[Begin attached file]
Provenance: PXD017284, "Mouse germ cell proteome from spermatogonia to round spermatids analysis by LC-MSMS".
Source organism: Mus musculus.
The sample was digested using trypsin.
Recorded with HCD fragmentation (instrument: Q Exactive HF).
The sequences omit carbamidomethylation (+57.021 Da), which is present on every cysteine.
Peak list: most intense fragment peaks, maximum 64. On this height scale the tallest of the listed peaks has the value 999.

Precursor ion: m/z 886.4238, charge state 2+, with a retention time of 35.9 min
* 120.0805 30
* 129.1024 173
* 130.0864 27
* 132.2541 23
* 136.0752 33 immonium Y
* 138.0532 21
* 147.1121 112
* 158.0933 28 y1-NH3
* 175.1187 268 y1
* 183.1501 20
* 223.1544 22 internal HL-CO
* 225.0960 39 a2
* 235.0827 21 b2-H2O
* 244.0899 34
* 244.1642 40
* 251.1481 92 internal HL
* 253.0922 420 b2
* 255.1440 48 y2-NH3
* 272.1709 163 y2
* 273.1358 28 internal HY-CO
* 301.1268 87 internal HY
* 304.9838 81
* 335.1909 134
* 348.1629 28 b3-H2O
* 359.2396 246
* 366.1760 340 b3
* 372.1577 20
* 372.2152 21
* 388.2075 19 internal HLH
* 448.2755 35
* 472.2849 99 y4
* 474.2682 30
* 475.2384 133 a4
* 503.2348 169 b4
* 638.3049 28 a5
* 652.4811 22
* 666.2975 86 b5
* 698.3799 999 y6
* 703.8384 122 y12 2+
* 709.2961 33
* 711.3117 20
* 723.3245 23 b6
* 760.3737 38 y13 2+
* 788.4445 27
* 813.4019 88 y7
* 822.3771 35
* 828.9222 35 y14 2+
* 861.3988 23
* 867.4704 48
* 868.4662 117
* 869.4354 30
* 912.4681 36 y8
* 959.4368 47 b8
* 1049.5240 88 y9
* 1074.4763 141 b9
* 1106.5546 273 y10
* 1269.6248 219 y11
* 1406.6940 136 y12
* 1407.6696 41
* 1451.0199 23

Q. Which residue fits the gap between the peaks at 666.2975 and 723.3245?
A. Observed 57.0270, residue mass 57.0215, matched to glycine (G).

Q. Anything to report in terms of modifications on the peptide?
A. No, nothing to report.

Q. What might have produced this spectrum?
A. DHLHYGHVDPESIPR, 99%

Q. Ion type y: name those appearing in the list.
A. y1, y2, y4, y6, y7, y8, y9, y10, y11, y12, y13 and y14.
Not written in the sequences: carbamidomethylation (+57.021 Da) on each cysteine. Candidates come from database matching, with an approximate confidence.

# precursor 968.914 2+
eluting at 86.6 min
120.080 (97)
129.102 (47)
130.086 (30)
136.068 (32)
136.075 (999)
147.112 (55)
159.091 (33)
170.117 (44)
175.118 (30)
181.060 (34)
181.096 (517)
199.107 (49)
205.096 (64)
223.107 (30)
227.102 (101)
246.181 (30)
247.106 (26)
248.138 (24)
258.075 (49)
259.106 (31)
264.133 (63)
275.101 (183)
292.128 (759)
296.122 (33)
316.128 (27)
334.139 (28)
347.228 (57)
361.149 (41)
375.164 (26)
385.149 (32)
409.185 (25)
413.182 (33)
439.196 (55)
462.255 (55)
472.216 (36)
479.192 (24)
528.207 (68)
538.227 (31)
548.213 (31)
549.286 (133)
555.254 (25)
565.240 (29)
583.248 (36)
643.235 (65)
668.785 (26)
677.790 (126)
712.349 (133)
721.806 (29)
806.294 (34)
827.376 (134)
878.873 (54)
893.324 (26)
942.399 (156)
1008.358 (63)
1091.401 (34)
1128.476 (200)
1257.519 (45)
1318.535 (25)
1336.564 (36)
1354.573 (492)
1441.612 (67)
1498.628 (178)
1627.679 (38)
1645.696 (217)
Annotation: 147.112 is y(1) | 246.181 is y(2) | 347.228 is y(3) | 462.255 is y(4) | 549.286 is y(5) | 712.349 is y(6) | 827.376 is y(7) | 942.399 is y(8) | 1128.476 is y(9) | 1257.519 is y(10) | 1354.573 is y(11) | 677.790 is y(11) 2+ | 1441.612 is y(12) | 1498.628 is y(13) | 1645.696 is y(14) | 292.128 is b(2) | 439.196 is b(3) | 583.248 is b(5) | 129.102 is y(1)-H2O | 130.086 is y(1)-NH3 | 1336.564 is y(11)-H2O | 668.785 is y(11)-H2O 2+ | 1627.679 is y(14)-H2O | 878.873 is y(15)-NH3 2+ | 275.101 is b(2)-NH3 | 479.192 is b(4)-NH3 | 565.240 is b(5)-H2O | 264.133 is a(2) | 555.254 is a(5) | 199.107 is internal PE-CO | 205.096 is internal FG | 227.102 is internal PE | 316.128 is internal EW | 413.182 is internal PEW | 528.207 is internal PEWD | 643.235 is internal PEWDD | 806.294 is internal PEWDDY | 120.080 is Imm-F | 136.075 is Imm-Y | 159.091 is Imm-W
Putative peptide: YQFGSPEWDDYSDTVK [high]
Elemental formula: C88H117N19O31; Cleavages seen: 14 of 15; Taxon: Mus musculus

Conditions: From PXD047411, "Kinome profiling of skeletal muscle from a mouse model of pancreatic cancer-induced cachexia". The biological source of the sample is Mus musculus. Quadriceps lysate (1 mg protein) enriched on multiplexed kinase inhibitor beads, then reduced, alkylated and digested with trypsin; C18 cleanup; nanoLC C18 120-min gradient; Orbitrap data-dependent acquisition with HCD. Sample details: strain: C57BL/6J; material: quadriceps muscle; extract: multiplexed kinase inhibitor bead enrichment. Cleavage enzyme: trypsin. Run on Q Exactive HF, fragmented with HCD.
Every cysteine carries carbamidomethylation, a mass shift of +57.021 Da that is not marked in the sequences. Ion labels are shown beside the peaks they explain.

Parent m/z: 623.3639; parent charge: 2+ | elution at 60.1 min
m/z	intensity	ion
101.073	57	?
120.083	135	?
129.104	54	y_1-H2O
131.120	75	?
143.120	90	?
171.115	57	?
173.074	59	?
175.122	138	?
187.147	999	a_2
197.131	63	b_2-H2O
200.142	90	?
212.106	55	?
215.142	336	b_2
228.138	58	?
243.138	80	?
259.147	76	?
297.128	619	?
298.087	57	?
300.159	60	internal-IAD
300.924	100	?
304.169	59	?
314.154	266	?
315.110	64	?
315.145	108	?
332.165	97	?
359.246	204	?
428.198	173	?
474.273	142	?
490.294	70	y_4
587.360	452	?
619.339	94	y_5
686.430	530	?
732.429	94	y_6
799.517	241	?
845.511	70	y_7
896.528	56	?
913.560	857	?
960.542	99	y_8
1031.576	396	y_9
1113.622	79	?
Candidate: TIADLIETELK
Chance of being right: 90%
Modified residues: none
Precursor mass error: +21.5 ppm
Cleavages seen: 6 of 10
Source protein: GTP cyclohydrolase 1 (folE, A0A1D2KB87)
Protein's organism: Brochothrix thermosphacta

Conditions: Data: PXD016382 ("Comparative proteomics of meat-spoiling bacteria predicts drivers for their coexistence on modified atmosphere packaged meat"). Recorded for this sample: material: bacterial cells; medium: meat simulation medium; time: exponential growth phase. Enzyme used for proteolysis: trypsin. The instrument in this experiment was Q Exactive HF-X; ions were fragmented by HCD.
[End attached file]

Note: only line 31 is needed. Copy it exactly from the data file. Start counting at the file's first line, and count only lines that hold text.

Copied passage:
* 348.1629 28 b3-H2O